I'll tell you what has them worried. There is nothing wrong with that home other than the fact the Clark has run afoul of the rules. His paperwork is not in order. That is it. The home is not a danger to anyone.
Yet there it stands, evidence that precious rules and regulations can be violated without harming anyone. The rules are not needed. People are perfectly capable of using their own best judgment. They don't need excessive zoning and building codes and they certainly don't need the massive bureaucracy cities, villages and states have allowed to build up in order to protect us. We don't need them, and the Village of Goodfield is desperate that we do not find out.
Three cheers for Mike Button
When the state police raided a fireworks stand in Creve Coeur this week, they tried to shut it down. Troopers said the fireworks were illegal. The owner said his stuff was legal and refused to close. Along came new Creve Coeur Police Chief Mike Button, who refused to put a business out of work without proof he was doing something wrong.
"The problem here is where to draw the line, because I'm not a pyrotechnic expert," Button told the Peoria Journal-Star.
"I'm not going to come in here on (Davis') last two busiest days and shut them down to find out two weeks from now that all this stuff is legal and end up getting sued over it."
Wow. A law enforcement official with a reluctance to put someone out of business. Who would have thought there was such a creature? Button took a lot of grief (most of it well-deserved) before he quit his job in Peoria, but he deserves credit for common sense for his action -- or lack thereof -- this week.
Cosby is getting weird
I have mixed feelings about Bill Cosby. I loved his stand-up comedy, which had a certain edge to it. He was no Richard Pryor, of course, but there was always an undercurrent of dissatisfaction and anger to it if you listened carefully. His recent television shows (The Cosby Show and Cosby) were sugar-coated, but redeamable in their sincerity. But there was always an air of hypocrisy about him. He claims to be a doctor, and in fact insists the honorific "Dr." precede his name in his show's closing credit. The fact is that he never did anything resembling actual course work to earn his degree. He met with a committee, espoused his views on the subject of education, and was awarded the degree. Apparently, doctorates of education come cheap if you are a celebrity. But still, it is sad to see him fall under the influence of a "spiritual advisor" as he gets older and more confused.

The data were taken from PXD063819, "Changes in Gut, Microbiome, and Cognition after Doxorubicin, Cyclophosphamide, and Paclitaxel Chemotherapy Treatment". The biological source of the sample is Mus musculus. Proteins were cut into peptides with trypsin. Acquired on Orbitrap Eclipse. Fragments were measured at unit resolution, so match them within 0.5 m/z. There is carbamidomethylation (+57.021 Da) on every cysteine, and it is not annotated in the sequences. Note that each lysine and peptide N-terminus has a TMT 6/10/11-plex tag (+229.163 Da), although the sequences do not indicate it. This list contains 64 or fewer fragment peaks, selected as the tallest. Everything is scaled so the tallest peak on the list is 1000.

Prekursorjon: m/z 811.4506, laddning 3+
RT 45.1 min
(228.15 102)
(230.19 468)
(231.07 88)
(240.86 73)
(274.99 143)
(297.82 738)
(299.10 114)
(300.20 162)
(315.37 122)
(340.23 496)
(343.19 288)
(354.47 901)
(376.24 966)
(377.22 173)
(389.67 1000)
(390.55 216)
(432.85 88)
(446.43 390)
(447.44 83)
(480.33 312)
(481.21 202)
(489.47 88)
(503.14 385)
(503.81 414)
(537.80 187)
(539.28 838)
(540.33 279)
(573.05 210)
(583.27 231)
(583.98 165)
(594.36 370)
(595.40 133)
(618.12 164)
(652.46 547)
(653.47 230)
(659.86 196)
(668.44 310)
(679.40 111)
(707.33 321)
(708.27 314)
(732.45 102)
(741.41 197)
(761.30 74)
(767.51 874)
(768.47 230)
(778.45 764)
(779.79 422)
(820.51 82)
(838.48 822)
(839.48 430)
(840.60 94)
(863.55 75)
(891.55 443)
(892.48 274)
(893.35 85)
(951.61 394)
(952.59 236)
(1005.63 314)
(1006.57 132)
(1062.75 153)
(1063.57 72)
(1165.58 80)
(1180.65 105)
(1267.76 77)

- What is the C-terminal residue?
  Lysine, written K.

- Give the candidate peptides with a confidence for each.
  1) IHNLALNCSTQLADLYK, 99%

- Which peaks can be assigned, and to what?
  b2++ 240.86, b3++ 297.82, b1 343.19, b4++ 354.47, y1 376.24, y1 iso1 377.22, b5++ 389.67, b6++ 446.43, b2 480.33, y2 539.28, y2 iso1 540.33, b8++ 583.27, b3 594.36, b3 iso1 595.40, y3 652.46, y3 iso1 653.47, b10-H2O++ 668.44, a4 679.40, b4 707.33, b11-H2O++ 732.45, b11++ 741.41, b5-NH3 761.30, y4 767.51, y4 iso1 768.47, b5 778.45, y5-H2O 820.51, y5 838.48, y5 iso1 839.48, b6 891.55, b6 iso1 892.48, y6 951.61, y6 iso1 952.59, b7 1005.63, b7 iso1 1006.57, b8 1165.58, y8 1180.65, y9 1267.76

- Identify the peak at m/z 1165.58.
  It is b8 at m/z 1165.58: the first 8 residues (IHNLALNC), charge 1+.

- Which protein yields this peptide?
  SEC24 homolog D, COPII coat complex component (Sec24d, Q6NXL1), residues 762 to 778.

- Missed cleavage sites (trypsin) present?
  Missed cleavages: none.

Political Correctness run amuck
In the state of Washington, it is now illegal to use the word "oriental" in any government document. Also, in England, they changed the name of the play "Hunchback of Notre Dame" to "The Bellringer of Notre Dame."
On this date in 1776 (give or take a day or two), 13 British colonies in the Americas decided to become the United States of America. The little nation born on this date was a little experiment in democracy that turned into the most successful of freedom and liberty the world has ever seen. There are those who want the United States to give up its sovereignty in order to secure a safety through an international criminal court. They believe the next Hitler could have been prevented had there been adequate international law in the 1930s. They are wrong. It would have been used to put the pilots who bombed Dresden on trial. Truman would have been tried for ordering the atomic bomb be used against Japan. The New York Daily News has a good column on this issue.
Monday, July 01, 2002
Big, fat, hairy deal
That's the only rational reaction to news that the 9th Circuit Federal Court in California has ruled that the phrase "one nation, under God" makes the Pledge of Allegiance unconstitutional.
First, the court was right, no matter what the polls say. If polls to decided issues of state-established religions, being Jewish or Catholic would be illegal.
Second, whether of not the pledge mentions God, or even whether it is recited in school or not, is utterly irrelevant to our quality of life or the preservation of our republic. U.S. Attorney John Ashcroft's relentless assault on basic civil liberties since Sept. 11 is of far greater threat.
Third, politicians may have been genuinely concerned when they first heard of the decision. But that lasted a second before their thoughts of how to use it to their political advantage by demonstrating how they were defending God and country against a liberal assault. One bozo even wants to amend the Constitution. Feh.